2nd August 2020 - Sentosa Golf Club first to join sign up to United Nations Sports for Climate Action Initiative

5th July 2020 - Former Socceroo pushes for 2023 Women’s World Cup to amplify climate change urgency

7th April 2020 - Reef tourism industry and conservationists demand climate action following release of new bleaching survey

28th February 2020 - Australian Marine Conservation Society calls for a Reef-safe climate policy

20th January 2020 - New report aims to prompt recognition of climate change threat to Australian Open

30th December 2019 - Research finds Australian cricket not ready for challenges of climate change

6th December 2019 - Tourism Report calls for more effective climate change strategies to save our oceans

4th December 2019 - World Travel and Tourism Council calls for Climate Neutrality by 2050

20th September 2019 - International sport bodies unite to combat climate change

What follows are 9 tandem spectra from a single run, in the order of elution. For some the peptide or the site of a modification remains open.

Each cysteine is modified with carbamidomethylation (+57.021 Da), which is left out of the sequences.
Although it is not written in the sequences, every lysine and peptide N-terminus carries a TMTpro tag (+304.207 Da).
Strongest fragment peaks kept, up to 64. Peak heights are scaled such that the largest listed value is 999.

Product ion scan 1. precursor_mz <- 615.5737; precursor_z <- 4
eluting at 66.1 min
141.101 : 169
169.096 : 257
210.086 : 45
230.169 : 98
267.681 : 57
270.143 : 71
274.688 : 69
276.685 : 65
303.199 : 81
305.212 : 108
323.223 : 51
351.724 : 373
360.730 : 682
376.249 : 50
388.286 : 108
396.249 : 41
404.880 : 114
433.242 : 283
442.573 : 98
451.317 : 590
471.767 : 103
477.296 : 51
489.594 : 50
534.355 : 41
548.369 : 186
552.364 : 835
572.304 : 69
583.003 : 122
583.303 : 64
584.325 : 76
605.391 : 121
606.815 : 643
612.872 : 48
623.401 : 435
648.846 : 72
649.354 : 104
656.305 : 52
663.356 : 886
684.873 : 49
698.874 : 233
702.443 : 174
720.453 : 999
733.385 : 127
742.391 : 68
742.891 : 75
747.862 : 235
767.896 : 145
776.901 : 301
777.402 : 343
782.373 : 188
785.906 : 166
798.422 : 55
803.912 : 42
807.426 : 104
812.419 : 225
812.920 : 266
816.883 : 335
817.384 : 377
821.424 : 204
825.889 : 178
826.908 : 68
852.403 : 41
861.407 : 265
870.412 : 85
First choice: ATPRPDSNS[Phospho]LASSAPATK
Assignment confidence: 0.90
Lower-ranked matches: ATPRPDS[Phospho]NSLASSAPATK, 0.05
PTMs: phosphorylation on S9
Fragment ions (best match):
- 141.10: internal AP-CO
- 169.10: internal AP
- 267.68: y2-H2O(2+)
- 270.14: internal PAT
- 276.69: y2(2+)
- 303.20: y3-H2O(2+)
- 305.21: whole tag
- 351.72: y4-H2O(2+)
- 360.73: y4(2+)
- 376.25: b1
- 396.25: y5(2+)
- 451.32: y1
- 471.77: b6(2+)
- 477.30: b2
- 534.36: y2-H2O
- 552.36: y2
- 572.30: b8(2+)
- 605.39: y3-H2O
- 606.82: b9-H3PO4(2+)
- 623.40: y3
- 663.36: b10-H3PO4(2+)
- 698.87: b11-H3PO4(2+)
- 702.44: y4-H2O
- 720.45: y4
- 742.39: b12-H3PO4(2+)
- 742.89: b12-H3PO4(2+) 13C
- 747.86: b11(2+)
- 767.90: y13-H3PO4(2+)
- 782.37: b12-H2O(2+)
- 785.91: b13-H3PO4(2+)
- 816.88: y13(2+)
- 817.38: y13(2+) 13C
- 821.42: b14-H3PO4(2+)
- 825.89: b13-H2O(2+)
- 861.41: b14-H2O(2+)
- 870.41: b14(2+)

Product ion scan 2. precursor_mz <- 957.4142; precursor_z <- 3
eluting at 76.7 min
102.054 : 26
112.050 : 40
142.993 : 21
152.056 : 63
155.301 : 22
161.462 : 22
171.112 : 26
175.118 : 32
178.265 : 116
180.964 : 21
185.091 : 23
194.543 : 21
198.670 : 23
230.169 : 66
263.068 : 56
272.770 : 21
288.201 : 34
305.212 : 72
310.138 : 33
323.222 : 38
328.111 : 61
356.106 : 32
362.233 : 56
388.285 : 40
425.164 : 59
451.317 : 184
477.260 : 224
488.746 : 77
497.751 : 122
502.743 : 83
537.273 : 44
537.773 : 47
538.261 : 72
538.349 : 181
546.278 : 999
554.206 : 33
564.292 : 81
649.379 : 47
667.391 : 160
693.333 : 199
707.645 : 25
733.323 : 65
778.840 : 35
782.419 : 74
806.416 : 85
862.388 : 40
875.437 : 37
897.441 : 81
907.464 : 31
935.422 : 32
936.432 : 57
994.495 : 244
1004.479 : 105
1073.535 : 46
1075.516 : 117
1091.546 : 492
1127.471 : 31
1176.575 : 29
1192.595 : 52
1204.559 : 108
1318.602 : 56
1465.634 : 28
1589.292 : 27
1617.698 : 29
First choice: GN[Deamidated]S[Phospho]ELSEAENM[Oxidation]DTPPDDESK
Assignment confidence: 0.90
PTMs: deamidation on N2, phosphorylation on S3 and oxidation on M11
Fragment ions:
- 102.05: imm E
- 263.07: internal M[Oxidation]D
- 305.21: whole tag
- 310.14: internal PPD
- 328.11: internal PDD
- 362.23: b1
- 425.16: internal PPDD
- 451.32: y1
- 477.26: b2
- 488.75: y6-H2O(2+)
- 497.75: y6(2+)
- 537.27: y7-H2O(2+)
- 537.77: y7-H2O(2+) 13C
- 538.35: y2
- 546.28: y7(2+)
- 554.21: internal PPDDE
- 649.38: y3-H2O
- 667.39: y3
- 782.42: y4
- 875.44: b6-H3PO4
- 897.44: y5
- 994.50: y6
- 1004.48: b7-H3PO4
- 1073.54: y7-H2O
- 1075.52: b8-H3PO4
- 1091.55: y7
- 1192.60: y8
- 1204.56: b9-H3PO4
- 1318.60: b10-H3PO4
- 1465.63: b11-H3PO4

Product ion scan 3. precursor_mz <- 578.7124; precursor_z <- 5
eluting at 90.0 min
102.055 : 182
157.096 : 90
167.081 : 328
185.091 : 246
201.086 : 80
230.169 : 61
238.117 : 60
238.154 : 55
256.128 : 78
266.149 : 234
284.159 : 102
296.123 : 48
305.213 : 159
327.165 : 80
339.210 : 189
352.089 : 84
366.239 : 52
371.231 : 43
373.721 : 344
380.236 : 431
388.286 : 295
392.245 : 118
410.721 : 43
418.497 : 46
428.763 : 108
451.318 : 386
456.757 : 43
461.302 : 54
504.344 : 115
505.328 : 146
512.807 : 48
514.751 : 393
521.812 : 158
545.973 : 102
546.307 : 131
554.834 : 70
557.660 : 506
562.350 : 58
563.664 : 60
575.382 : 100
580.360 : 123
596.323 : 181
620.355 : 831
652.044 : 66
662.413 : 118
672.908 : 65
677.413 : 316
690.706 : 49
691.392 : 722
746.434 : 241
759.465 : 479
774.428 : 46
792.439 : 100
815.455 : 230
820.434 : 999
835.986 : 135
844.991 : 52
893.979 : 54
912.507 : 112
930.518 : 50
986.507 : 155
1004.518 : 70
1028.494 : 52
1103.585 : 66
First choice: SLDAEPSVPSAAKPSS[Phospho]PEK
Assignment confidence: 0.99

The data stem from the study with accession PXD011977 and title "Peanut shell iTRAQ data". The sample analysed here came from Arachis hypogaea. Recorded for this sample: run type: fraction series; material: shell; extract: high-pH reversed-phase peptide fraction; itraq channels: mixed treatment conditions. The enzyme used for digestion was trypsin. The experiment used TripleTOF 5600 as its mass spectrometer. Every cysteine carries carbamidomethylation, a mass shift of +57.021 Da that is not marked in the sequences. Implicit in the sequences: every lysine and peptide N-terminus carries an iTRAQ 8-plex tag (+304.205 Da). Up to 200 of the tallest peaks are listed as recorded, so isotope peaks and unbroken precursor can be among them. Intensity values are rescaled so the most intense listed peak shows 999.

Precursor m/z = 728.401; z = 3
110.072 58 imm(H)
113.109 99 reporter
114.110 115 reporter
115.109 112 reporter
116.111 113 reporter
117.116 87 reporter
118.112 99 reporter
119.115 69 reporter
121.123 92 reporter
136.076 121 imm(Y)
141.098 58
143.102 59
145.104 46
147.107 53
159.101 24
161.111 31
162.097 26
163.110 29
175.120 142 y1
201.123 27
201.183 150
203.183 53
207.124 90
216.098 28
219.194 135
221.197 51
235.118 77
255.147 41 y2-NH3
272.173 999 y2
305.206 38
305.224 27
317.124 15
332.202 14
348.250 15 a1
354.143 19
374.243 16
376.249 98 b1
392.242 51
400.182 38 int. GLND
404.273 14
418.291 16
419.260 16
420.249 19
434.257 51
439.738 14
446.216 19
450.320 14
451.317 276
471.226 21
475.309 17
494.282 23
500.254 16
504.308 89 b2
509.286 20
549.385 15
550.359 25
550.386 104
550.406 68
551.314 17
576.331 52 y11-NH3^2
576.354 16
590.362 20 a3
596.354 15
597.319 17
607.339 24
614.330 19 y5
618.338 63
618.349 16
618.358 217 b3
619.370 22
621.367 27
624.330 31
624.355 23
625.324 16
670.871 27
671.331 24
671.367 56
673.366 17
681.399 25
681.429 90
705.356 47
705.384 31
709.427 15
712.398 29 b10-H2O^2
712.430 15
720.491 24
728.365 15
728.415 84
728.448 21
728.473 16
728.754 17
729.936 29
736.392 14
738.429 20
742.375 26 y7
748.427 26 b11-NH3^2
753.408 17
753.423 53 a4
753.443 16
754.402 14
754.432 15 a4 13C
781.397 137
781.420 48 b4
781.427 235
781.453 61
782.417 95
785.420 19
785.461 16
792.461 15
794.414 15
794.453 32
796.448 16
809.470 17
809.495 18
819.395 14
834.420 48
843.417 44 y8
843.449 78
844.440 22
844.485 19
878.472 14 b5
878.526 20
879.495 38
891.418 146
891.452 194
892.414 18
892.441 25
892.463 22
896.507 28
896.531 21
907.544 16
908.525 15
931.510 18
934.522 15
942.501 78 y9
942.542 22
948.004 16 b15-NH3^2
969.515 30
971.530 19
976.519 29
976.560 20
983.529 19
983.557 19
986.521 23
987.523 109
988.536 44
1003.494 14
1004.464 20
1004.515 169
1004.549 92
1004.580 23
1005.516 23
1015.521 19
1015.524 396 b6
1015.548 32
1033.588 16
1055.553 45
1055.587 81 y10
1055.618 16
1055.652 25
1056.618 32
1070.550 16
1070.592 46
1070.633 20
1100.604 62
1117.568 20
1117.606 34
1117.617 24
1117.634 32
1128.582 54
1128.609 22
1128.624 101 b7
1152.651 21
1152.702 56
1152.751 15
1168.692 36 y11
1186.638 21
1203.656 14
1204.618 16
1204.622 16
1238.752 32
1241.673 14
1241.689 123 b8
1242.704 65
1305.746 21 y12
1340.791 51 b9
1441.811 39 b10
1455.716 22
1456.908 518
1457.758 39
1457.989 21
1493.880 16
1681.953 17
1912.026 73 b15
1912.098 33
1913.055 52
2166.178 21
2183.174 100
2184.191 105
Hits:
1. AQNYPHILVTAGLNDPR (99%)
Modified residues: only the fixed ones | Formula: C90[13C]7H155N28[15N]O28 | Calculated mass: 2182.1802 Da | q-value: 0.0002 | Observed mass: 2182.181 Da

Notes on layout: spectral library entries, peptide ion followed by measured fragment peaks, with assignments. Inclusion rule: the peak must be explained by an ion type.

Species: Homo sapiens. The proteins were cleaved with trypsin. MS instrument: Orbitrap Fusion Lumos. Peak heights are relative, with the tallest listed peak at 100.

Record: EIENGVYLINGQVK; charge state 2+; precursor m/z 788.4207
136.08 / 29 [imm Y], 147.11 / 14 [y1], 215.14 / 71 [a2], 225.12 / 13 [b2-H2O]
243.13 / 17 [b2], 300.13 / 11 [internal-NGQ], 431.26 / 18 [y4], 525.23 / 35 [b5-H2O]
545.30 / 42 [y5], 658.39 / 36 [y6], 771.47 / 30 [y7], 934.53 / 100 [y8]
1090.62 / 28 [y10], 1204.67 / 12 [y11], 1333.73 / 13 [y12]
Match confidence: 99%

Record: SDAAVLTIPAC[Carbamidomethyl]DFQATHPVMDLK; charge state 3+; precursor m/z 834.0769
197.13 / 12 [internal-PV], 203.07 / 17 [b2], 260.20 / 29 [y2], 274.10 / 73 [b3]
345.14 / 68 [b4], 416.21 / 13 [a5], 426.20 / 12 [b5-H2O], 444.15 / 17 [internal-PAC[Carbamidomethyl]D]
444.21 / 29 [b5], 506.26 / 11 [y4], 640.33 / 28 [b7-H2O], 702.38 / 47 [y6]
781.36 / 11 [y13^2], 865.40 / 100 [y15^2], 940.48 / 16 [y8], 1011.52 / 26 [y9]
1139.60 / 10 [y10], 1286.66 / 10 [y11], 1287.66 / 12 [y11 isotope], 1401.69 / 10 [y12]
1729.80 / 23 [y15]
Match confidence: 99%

10th September 2019 - New report highlights the impact of climate change on cricket

6th June 2019 - Tennis Australia commits to United Nations climate change action

6th February 2019 - Climate change set to impact Australia’s summer sporting calendar

6th August 2017 - Alpine resorts invest in snowmaking to reduce impact of climate change

5th August 2017 - Climate to increasingly impact Australia’s ski industry

10th January 2017 - CSIRO modelling predicts climate change could shrink Australia’s ski season by 80 days

1st February 2015 - Report suggests elite and grassroots sport at risk from climate change

7th June 2014 - Climate change threat to Australia’s snow industry

18th February 2014 - Climate change to impact ski resorts

16th January 2014 - Climate Council: Australian heatwaves more frequent, hotter and longer